Does anyone else have this problem?...
- 0Oct 30, '10 by HM2VikingRNWater, water,water
I have dropped 53 pounds in the past 4 months through a combination of diet, exercise, and mental health supports.
I work mental health and with my commute I work just about 60 hours a week. My trip to the gym is a priority. On PMs I go before I leave for work. On days I go just before bed.
- 1Oct 30, '10 by SanDgroovyI'm really into exercise, health, and wellness so I don't let the 12 hour shifts get in the way of my fitness (I also have another part time job)!! Fitness was my 1st career, so I'm passionate about this subject. :heartbeat
When I started in my nursing career, I didn't workout or eat right, I gained weight quickly. I found myself drinking a lot of diet soda, eating unhealthy snacks, and not packing my food meant eating in the cafeteria and I didn't make good choices.
1) Food: Eating clean, whole foods is definitely #1, along with water intake. I make my meals the night before and buy easy to make, easy to grab meals and snacks-like trail mix, bars, dried or fresh fruit. I limit myself to 3 diet sodas a week, and drink more tea and water during my shift.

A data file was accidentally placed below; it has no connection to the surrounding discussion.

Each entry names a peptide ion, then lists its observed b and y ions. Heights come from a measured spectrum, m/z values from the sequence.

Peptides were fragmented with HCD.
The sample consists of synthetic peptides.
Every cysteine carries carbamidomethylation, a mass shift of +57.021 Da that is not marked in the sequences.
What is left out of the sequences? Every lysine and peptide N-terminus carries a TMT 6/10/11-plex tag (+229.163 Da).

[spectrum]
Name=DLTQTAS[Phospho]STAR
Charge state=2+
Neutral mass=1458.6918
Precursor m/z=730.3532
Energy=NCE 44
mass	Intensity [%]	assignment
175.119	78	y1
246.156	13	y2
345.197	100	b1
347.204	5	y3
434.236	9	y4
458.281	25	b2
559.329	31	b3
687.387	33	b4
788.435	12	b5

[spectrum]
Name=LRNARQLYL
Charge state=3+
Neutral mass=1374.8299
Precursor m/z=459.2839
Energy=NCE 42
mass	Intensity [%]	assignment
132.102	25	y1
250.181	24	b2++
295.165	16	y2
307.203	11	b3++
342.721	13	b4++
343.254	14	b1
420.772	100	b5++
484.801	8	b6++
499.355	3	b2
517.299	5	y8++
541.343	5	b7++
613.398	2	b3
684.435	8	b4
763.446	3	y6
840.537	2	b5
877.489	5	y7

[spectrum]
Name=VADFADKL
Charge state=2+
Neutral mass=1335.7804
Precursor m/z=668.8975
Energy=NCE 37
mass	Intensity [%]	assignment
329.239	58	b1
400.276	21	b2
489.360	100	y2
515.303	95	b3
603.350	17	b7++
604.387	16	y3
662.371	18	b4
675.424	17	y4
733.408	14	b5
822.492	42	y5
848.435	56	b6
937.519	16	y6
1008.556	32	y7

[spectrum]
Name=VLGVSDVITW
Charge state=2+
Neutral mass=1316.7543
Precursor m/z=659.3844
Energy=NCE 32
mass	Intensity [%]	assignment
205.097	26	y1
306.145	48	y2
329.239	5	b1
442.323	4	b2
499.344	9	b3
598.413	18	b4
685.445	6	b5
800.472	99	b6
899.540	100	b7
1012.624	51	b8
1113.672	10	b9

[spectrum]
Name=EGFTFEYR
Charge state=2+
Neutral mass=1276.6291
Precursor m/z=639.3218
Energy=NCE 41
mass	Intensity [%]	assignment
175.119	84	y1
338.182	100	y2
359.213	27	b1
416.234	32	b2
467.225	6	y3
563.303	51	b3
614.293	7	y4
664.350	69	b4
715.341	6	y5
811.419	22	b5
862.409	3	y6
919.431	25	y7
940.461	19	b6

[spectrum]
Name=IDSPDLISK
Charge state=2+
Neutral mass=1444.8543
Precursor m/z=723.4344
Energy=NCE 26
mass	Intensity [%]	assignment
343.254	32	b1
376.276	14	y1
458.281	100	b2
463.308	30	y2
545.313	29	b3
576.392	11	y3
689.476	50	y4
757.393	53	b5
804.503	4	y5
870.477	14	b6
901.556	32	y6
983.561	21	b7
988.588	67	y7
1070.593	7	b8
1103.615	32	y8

If I'm in a time crunch & didn't cook, I will grab my bag of spinach, tofurky deli "meat", apples, yogurt, cheese sticks, luna or larabar, and a pita or two. I have plenty of snacks, and I have plenty of food to make a couple salads, and pita sandwiches while at work.
2) Fitness: I workout in my living room for 20-30 min in the AM before my shift. Even if it's a couple sets of push ups, crunches, jumping jacks, and squats, it gets my blood flowing and helps wake me up.
If I can't wake up in time, I'll do it after work while I watch TV. There are days where I've done my cardio in the AM before work, and weights in th PM after work.